Esophageal cancer is a booming cancer diagnosis in the United states in the past 20 years. It is usually discovered at late stages thus has a very low survival rate.
In the U.S. somebody dies every 36minutes of this disease. Believe it or not, it is usually caused by persistent heartburn or acid reflux disease.
April is Esophageal Cancer Awareness month. Esophageal Cancer action Network (ECAN) has launched a nationwide public awareness campaign.
Here is a short clip of what Esophageal cancer is and its causes and symptoms.
Yesterday i came across a couple articles from Medindia, Time, The wall street
straberries @ flickr
journal and WebMD, that talked about strawberries having a potential to prevent esophageal cancer based on a preliminary research by Tong Chen. (a cancer researcher at Ohio State Comprehensive Cancer Center).
Based on the results from her animal study showing that strawberries had anti-cancer effects, Chen decided to study strawberries as a cancer preventive in humans. Her study involved a total of 38 participants all from China who were about 55 years old suffering from a mild to moderate dysplasia in the esophagus. 36 participants completed the study and biopsies of the esophagus were taken before and after the study.
These participants were instructed to consume 30 grams of freeze-dried strawberries (powder) in a glass of water twice daily for six months. Out of the 36 participants, 29 of them showed a decreased level of precancerous lesions.
So, Strawberries may be an alternative to prevent esophageal cancer. But this does not mean that we could gulp down pounds and pounds of strawberries to prevent or fight cancer. This research is still at its preliminary stage. There is more research and scrutiny that needs to be done for these findings to be valid.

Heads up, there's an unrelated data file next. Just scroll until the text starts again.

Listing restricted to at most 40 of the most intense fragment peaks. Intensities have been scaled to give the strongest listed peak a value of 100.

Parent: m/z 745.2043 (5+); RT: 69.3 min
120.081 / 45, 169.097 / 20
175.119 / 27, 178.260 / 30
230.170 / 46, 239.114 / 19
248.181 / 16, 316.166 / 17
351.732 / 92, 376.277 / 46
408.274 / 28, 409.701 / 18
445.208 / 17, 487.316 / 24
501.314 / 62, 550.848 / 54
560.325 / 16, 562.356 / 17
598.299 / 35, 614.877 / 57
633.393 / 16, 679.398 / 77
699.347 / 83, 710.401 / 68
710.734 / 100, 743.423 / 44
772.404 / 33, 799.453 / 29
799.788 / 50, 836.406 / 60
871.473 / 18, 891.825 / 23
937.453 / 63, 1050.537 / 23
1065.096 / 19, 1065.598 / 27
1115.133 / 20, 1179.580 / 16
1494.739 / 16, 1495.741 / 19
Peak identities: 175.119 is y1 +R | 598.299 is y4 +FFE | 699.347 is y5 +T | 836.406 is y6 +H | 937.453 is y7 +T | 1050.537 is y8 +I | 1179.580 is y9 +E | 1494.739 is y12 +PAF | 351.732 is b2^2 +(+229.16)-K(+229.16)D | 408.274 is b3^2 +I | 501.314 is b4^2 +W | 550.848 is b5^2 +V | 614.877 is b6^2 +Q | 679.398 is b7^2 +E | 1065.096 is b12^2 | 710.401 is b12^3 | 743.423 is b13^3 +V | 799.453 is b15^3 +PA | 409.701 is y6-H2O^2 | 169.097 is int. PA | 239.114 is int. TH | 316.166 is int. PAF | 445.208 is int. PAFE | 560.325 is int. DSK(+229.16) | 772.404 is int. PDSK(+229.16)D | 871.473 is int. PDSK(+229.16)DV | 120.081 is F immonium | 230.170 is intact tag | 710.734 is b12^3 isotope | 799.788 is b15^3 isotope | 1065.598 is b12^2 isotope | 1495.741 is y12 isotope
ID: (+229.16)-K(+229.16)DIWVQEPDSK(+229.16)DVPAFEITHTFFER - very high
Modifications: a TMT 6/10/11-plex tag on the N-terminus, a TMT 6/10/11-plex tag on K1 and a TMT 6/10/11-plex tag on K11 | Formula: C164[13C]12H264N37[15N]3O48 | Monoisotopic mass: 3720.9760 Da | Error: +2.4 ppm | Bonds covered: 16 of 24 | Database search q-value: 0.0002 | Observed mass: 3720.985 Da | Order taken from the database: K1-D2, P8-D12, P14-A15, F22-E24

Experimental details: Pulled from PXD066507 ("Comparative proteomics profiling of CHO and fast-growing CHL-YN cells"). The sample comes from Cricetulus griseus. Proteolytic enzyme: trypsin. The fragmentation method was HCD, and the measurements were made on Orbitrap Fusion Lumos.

Aging - Bob AuBuchon via Flickr
The laboratory dye “Basic Yellow-1” doesn’t sound all that exciting, but it could be the next “cure” for aging.
Almost all of our cellular functions, from cell division to metabolism, rely on proteins. In order to function properly these proteins must be correctly folded into 3D structures. Sometimes, proteins do not form the proper shapes and they must either be refolded or recycled. As we age the number of mis-folded proteins in our cells increases and they begin to form clumps that clog up our cellular systems. Scientists believe that this build up of junk protein is one of the underlying causes of aging.
Clumps of protein in the brain are thought to be on of the causes of Alzheimer’s disease. Basic Yellow-1 binds to protein clumps allowing researchers studying Alzheimer’s to visualize these clumps or plaques. However, Nature News reports that they also found that feeding worms an optimal dose of this dye extended their lifespan by 78% on average. They believe that the dye is able to alert the cell of the presence of these harmful groups of proteins.
Our body and cells recognize Basic Yellow-1 as a foreign molecule or intruder, so when the dye binds to the proteins it is essentially marking them as dangerous. It seems that our body’s repair mechanisms aren’t always very successful in noticing these protein aggregates and adding the dye molecule might just jumpstart the removal of these proteins, leading to a longer life.
This research is still in the very early stages. However, drugs related to this dye may someday be available to help extend life. While I think that it is very cool that this lab dye may also function as a clinical drug, what I want to know is – would you take it?
A recent article on CBC reveals a shocking discovery that could change the world that we know today. Scientists at the Fermi National Accelerator Laboratory in Illinois found a new particle that is different from the ones that we are familiar with. This new particle was discovered through the help of the Tevatron particle accelerator. The accelerator data showed an unusually high peak, which after analysis, was determined to be a new particle.